Mergers vs. Acquisitions: What's the Difference? | Rubén J. Padrón, PA

Mergers vs. Acquisitions: What’s the Difference?

June 5, 2020

Mergers and acquisitions are often mentioned together in corporate law in Miami, FL, and laypeople often assume the terms are interchangeable. However, they refer to completely different legal processes. Even if you do not run a company, chances are you work for one or buy products from them. That makes it important to know the difference—you will know what to expect if you discover your employer or favorite producer of consumer goods faces a merger or acquisition. Here are the differences.

Acquisitions

Mergers and acquisitions have the same goal: to make a business more profitable. Both of these options support growth and innovation. However, they do not work in the same way.

An acquisition is mentioned first because it is often easier. Basically, a company buys a major stake in another company. It is not always a larger company acquiring a smaller company, either—acquisitions may occur between equals, or a small, profitable company may acquire a larger struggling company to enjoy its market share.

Acquisitions are often called “takeovers,” which is a literal description of what occurs. However, the negativity behind it is discouraged, because it sounds like the acquired company gains no advantages from the transaction. Acquired companies often agree to these transactions, as they also help them grow.

A “tender offer” is a slightly different acquisition—it is a deal between shareholders to transfer a stake to another company. Unlike an acquisition, this transaction does not need approval from the board of directors.

Mergers

Companies may retain their original names with an acquisition, or the acquired company may become merely another branch of the acquiring company. Basically, sometimes the acquired company is absorbed completely into the acquiring company, and sometimes it is not. Mergers, though, have a completely new result.

When two companies merge, they create a new third business. The parties are normally equal in size and market share, but wish to expand in a new area of business. Once merged, they share in this new business.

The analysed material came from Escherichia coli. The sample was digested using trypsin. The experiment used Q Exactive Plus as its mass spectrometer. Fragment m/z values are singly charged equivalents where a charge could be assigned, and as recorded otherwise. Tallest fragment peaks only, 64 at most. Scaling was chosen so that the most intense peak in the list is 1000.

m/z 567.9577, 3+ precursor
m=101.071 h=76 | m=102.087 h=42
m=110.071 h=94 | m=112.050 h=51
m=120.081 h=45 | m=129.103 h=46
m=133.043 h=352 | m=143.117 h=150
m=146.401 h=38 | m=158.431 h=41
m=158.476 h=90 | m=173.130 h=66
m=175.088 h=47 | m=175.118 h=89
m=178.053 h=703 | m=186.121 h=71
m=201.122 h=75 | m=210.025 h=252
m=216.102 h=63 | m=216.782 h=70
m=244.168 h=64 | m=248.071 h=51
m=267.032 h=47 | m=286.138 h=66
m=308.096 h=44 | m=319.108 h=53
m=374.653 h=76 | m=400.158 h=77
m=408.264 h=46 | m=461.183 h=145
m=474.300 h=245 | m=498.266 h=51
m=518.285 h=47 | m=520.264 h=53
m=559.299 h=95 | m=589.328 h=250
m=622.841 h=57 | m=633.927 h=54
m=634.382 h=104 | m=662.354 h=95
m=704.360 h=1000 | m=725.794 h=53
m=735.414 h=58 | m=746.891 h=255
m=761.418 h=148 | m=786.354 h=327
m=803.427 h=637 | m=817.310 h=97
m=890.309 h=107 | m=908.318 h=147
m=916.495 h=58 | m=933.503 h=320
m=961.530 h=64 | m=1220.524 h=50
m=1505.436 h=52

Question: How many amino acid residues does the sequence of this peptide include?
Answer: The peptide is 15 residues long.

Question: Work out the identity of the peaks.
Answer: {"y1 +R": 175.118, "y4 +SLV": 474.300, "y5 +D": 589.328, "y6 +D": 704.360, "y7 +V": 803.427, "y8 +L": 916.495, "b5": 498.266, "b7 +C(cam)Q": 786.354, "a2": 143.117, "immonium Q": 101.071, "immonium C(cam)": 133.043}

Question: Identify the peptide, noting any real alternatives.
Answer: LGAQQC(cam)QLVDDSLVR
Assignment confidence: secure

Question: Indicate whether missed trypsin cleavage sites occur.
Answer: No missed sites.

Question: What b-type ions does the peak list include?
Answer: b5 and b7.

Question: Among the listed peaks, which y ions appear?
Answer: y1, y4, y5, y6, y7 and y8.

A similar arrangement is consolidation. Unlike mergers or acquisitions, the companies do not blend resources or identities—they merely work as two partners in pursuit of new business.

Reasons for mergers or acquisitions

As indicated above, mergers and acquisitions are normally not hostile and involve enthusiastic participation from both parties. Companies looking to enter these transactions are likely seeking any of the following:

  • Diversification: Companies may wish to expand their product offerings or enter a new market. By merging with or acquiring another company, these doors open. Companies may also wish to pursue “foreign diversification,” which is expansion into other countries.
  • Finances: A large but broke company that is having difficulty adjusting to the 21st century may readily allow acquisition by a smaller, more modern company in order to avoid bankruptcy. Or, a smaller company may require additional capital that is easily acquired by merging with a larger one. Basically, companies looking to improve finances consider merger or acquisition.
  • Taxes: Different business entities enjoy different tax incentives. It is often easier to start an acquisition or merger than to change entity type. Also, an acquiring or acquired business may operate in a location with tax advantages.

If you require guidance in corporate law in Miami, FL, including mergers, acquisitions and business formation, contact Ruben J. Padron, PA today. Let us help you get your business off the ground!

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